Preparing Your Child for Camp

Summer is just around the corner and there’s a lot of information about camp that we want to share. We encourage you to spend some time perusing the content on the six topics of our Parent Play-by-Play.

Parent Play-by-Play #4: Preparing Your Child for Camp

Going away from home for an extended period of time can be difficult for some children (and not just first-time campers). It is natural for them to be a little anxious as camp grows closer. Some will carry their concerns to camp. To help your child with these feelings, we have compiled this guide for parents. The pointers below will help prepare your child for the enriching experience that camp provides.

If your child is apprehensive about going to camp or showing any resistance or anxiety, the most important thing you can do is talk about it. Ignoring their feelings or hoping they will go away is not helpful. At the same time, you also don’t have to have a long drawn-out conversation. Sometimes a simple recognition of their feelings and the understanding that going away can be scary is all that is needed to help your child feel supported.

We are fortunate to have a compassionate and creative Camper Care Director, Rachel Shapiro, as a part of our staff. Rachel has deep experience working with children, particularly in an overnight camp environment, and will be spending her third summer at Maccabi. Rachel is an integral part of our summer planning team as we prepare to welcome campers and staff to what is likely the first major social experience they’ve had in some time.

Josh, Joel, and Rachel are all available for pre-camp conversations about any topic that you think will enable us to better care for your child this summer and set the path for a positive and memorable experience. Click this link to schedule time with Joel directly.

If your child exhibits concerns about going to camp, encourage an open expression of feelings. They are worried about the unknown and are looking for your understanding. It is helpful to tell your child that these concerns are normal and that many other campers feel the same way. Permit your child to call the camp office to ask questions and receive reassurance. Let them know that the camp director is always available to help, before and during camp.

Please do not be ambivalent about your child’s stay at camp. Your child needs to understand that they will be coming to camp for an extended time. It is important that a camper understands this commitment and is not encouraged to think he or she may leave before the session ends. A “try it out” approach does not work. Although it may temporarily calm the child at home it creates challenges at camp and makes it more difficult for us to help your child face the obstacle and overcome adversity. More often than not, taking this strategy with a child experiencing uncertainty will lead to an early departure. Fees are not refundable for early departure due to missing home.

Remind your camper that summer camp is about having fun, meeting new people, trying new things and taking on challenges. This approach may not work for all children, but as these are important values of our camp, if the moment feels right, it’s a good time to explore these aspects of being away from home. Our camp is designed to help campers, new and returning, to meet new people and make new friends. Make sure your child knows this as they prepare for their summer camp adventure.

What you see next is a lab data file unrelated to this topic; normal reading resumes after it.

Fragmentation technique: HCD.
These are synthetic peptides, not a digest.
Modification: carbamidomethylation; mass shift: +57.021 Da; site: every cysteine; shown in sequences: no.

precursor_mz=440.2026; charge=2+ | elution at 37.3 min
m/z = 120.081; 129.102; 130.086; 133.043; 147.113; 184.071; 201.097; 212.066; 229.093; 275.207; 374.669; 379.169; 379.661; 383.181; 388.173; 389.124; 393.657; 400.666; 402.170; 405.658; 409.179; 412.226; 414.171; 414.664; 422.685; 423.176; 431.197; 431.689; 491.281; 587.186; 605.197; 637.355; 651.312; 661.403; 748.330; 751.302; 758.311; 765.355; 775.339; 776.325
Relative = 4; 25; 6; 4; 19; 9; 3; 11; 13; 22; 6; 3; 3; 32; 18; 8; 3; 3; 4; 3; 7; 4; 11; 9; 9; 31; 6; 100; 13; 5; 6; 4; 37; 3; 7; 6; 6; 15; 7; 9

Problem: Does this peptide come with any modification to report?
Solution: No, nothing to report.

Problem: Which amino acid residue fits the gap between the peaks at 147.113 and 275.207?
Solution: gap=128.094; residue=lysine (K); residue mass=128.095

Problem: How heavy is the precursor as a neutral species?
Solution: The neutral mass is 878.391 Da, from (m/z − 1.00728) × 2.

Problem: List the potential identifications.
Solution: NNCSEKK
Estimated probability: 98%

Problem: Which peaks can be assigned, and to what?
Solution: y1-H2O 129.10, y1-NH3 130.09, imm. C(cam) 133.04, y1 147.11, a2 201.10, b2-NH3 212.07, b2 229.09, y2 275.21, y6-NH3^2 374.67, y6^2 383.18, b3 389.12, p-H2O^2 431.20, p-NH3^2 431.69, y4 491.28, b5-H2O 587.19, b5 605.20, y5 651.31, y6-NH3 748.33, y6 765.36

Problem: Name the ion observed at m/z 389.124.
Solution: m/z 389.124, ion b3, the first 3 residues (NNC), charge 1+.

Reassure your child that everything at home will be the same as when they left. This means that pets will be cared for, possessions will be protected from siblings, and their room will stay as it was left. If for any reason this cannot be promised, inform the camp office of the circumstances – we can be most helpful when we are informed.

Please notify the camp office of any upsetting event that may have occurred prior to camp or you anticipate happening during the summer. In this category would be an illness or death in the family, poor school grades, divorce, or moving to a new house or city.

When seeing your child off at the airport or dropping your child off at camp, make your parting brief and pleasant. Prolonged or tearful goodbyes can be emotionally upsetting to your child.

Lastly, please discuss with the Camp Director if your child has been under any psychological or psychiatric care at any time prior to camp. Maccabi Sports Camp is well prepared to deal with most children and the common problems of growing up. Our knowledge of the facts will give your child the best chance of success. On the flip side, being left in the dark regarding a serious situation leaves us unable to properly care for your child.

As you can see, open conversation and support are best and key to your child’s success. By spending some time properly discussing your camper’s feelings, you can do wonders to set them up for an amazing overnight camp experience away from home.

As always, please feel free to call camp to discuss further. We are happy to be part of any conversation that will offer more support for your child.

To view all of the topics in this series, click here.

Josh Steinharter.

About author Josh Steinharter

Senior Director

Starting in 2005, Josh was the Athletic Program Manager for Youth & Coach Development at the Jewish Community Center of San Francisco, serving over 1,500 children annually through teams, classes, camps, and select-level sports. He also served as Delegation Head for Team San Francisco at the JCC Maccabi Games®. As co-creator of the JCCSF Fellowship in Sports Leadership, Josh helped develop and lead the teen program that taught leadership through the lens of coaching youth sports. In 2013, Josh founded Maccabi Sports Camp, the first Jewish overnight sports camp on the West Coast.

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